4. a. Yes. 30 years. Offenses committed before October 1, 2001 cannot be “aggravated offenses” requiring lifetime registration. S.L. 2001-373.
b. No. The offender is not subject to lifetime registration because this is not an aggravated offense (it took place before October 1, 2001). The offender is not subject to monitoring for a period of time specified by the court because the offense did not involve a minor.
c. Maybe. If the victim was 16, this act could be considered sexual abuse of a minor, and could thus subject the defendant to SBM for a period specified by the court – if the court also determined that the defendant required the “highest possible level of supervision and monitoring.” That determination could stem from a Static-99 (DOC’s risk assessment tool) rating the person as high risk, or from other facts found by the court. State v. Kilby, __ N.C. App. __ (2009) (July 21, 2009).
5. a. This question is meant to get at the issue of whether a court may, when determining whether a crime was an aggravated offense, consider only the elements of the crime of conviction, or whether it may also look behind the conviction to the facts of what actually occurred. In this first variation of the hypothetical, however, it doesn’t matter whether one looks at the facts – even though the real offense involved oral penetration, it was not by force, and was not with a victim under 12 years old. Thus, it could never be an aggravated offense. That leaves the possibility that this could be considered sexual abuse of a minor, which, in conjunction with a determination that the defendant requires the highest possible level of supervision and monitoring, would place the offender under SBM for a period determined by the court.
b. If the victim was 11, this could be an aggravated offense (“sexual act” involving “oral penetration” with a “victim who is less than 12 years old,” G.S. 14-208.6(1a)), subjecting the defendant to lifetime SBM, if you look at the facts of what actually happened. The appellate courts have answered many questions about SBM recently, but they haven’t yet told us what “evidence” a court may consider when determining whether a particular offense is an aggravated offense, and under what rules and to what standard of proof it ought to consider that evidence. (To be fair, the General Assembly hasn’t weighed in either.)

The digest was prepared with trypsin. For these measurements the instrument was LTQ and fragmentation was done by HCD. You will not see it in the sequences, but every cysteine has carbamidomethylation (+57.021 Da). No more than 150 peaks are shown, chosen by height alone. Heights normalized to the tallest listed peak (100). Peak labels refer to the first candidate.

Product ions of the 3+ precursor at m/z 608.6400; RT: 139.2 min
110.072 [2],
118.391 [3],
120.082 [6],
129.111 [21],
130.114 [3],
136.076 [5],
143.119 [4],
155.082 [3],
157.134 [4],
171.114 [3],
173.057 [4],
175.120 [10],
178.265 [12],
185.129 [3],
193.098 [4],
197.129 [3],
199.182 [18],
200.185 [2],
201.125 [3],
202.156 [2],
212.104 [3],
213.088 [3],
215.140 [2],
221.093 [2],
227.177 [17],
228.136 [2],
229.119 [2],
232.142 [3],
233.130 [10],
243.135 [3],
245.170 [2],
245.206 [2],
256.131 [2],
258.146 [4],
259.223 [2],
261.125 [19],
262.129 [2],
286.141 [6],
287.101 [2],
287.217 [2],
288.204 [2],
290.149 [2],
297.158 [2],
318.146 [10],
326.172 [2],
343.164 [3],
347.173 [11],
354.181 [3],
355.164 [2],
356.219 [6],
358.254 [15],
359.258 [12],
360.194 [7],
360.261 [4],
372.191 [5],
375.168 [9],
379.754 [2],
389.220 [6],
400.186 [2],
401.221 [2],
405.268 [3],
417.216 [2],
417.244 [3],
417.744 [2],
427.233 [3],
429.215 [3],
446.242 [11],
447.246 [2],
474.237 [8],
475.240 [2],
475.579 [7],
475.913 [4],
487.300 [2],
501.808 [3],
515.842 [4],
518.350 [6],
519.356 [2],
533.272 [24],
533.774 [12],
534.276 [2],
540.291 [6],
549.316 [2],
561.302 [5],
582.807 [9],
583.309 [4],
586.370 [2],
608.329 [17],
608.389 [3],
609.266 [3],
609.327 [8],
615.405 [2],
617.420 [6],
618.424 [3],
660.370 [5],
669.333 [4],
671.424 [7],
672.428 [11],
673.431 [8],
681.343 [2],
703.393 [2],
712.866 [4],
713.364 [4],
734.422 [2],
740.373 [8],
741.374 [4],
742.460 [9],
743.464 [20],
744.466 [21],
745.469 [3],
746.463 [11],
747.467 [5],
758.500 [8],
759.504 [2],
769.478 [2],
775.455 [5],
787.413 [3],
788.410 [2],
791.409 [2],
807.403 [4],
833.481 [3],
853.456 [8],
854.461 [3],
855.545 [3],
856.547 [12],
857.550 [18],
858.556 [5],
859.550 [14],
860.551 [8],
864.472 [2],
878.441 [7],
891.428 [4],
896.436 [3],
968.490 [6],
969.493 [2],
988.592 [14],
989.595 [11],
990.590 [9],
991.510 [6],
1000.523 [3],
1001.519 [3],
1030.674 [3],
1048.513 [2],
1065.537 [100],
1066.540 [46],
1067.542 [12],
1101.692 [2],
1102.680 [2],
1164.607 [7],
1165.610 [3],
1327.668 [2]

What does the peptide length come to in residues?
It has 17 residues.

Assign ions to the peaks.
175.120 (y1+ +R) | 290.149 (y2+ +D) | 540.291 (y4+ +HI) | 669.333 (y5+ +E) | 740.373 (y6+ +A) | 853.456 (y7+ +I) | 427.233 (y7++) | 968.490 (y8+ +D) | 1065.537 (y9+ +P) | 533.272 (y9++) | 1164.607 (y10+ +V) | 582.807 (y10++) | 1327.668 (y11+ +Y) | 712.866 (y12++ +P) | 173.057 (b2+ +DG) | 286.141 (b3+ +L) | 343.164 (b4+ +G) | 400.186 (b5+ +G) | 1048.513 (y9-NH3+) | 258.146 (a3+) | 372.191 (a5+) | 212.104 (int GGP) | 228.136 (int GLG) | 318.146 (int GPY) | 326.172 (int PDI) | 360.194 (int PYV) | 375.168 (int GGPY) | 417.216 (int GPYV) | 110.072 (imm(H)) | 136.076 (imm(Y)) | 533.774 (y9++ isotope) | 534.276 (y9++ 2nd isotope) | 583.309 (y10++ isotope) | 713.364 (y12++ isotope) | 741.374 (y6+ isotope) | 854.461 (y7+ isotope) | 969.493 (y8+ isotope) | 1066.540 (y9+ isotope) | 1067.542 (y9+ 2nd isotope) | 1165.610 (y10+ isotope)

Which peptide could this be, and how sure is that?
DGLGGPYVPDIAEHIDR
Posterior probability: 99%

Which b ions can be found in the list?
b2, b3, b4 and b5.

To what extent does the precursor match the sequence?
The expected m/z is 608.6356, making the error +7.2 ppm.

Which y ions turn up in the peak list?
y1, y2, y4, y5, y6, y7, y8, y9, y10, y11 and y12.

6. Yes. These are essentially the facts of State v. Wooten, discussed here. The court concluded that the defendant’s prior offense, despite having occurred years before the sex offender registry came into existence, was still an offense “described in G.S. 14-208.6(4).” Provided the offender has at least one offense that occurred after October 1, 2001 (S.L. 2001-373) and otherwise falls within the effective date provisions for SBM (essentially, convicted or released from prison after August 16, 2006, as set out in S.L. 2006-247), he or she is subject to SBM for life.
7. Parts (b) and (c) of this question get at issues that were answered, at least in part, by the court of appeals on July 21 in State v. Kilby. I’ll write in detail about that case soon. As for part (a), both judges and officials from DOC’s Division of Community Corrections (DCC) have told me how the procedure set out in G.S. 14-208.40A(d) puts them in a bit of a bind. If the court finds that the offender committed an offense that involved the physical, mental, or sexual abuse of a minor, it is supposed to order DOC to do a risk assessment, the results of which will guide the court’s determination of whether the offender requires the highest possible level of supervision and monitoring. The statute says DOC shall have 30 to 60 days to complete the assessment, but many times the parties (including DCC) agree that they don’t want to wait that long. Some judges are continuing sentencing for 30 to 60 days to give DCC time to complete the assessment. Some judges are proceeding with sentencing, assuming the offender will be brought back into court to complete the SBM determination process when the Static-99 is complete. And other judges are putting off the SBM determination altogether, with the idea that the determination can be made later at a bring-back hearing. Form AOC-CR-615 doesn’t help (through no fault of AOC-the form simply tracks the statute), as it assumes the court will already have the risk assessment results.
According to DCC, its strong preference is that the judge continue sentencing for a short period of time (hours, not days) to give a probation officer time to complete the risk assessment before the court begins the SBM determination hearing. It is much easier, they say, for an officer to complete the Static-99 at that point than it is to get the assessment done while the offender is in prison. Several judges told me this approach works well. Has it worked (or not worked) for any of you?